Metastectomies: Local Approaches to Breast Cancer Metastases

Linda Brookes, MSc


April 28, 2016

Local Approaches in Low-Volume Metastatic Disease

In patients with metastatic breast cancer (MBC), realistic treatment goals are improvement in quality of life (QOL) and life prolongation. However, there is increasing evidence that patients with oligometastatic disease (OMBC) do better in terms of prognosis and survival than patients with multimetastatic disease. The upcoming third international consensus guidelines for advanced breast cancer (ABC3) define OMBC as low-volume metastatic disease with limited number and size of metastatic lesions (up to 5, and not necessarily in the same organ), potentially amenable to local treatment, with the aim of achieving complete remission.[1]

Speaking at the 2016 European Breast Cancer Conference, Elżbieta Senkus-Konefka, MD (Medical University of Gdańsk, Poland), described patients with OMBC as "those in whom we can modify the natural history of their disease and possibly offer the chance of cure."[2]

OMBC is sometimes considered as an intermediate biological state between localized and widely metastatic disease, she noted. However, evidence suggests that OMBC is biologically distinct from polymetastatic disease.[3,4] "It is important to remember that all data on treatment of OMBC come from retrospective series, with none from prospective randomized clinical trials," Dr Senkus-Konefka stressed. "So there is a big risk for selection bias, and no one has ever proven that this treatment does really affect the natural history of MBC. All this has to be taken into account before taking any clinical treatment decisions."

However, there is increasing use of individualized, multidisciplinary management of OMBC, with favorable results of aggressive local therapy reported for limited metastatic disease. "These patients appear to do better than those with polymetastatic disease," with one study showing significantly longer median overall survival (OS) (107.7 months vs 22 months, respectively) and 5-year survival of 59.6% vs 11.6%.[5]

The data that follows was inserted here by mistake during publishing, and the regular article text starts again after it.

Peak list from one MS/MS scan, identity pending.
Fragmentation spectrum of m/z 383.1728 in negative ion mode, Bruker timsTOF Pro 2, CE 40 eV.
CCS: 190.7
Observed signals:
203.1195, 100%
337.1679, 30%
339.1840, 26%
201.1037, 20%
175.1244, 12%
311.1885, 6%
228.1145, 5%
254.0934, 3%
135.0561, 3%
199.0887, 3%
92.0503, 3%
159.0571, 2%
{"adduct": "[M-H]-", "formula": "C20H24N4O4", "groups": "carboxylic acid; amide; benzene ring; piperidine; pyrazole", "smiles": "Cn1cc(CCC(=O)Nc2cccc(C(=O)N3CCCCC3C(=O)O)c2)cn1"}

Local Therapies for Visceral Metastases

"The dogma has been that there is little role for local therapy in visceral metastases in breast cancer, but the concept of 'oligomets' is changing that," noted Karen Gelmon, MD (BC Cancer Agency/BC Cancer Research Centre, University of British Columbia, Vancouver, Canada). "Metastectomies" are becoming increasingly common in other solid tumors, such as colorectal cancer, lung cancer, and sarcoma, she noted, and "we are trying to change the paradigm in breast cancer."

Liver metastases are usually associated with other sites of metastatic disease, and isolated liver involvement is rare (5%-10% of patients with MBC). "Outcomes in these patients seem to be in line with the overall results for MBC (OS, 20-26 months)," commented Dr Gelmon. The annual rate of hepatic resection for noncolorectal nonendocrine liver metastases has increased significantly since the 1980s.[6] Independent predictors of OS after liver resection in patients with MBC have been identified as a positive hepatectomy surgical margin[7,8] and a disease-free interval < 1 year between treatment of the primary tumor and diagnosis of hepatic metastasis.[8]

A study of 86 patients seen at one center found that those with estrogen receptor (ER)-positive primary tumors who had responded to therapy had improved OS after resection compared with those with ER-negative tumors,[9] which is typical for metastatic disease overall, Dr Gelmon noted. However, there appears to be no difference in OS between patients who undergo surgical resection and those who receive medical treatment.[10]

Nonsurgical alternatives for the management of oligometastatic hepatic disease include radiofrequency ablation (RFA), laser-induced thermotherapy, microwave ablation, transarterial chemoembolization, and radioembolization. Local recurrence after RFA seems to be associated with the size of the lesion, with success rates being much better for those < 3 cm (90%) than those > 5 cm (24%).[11,12]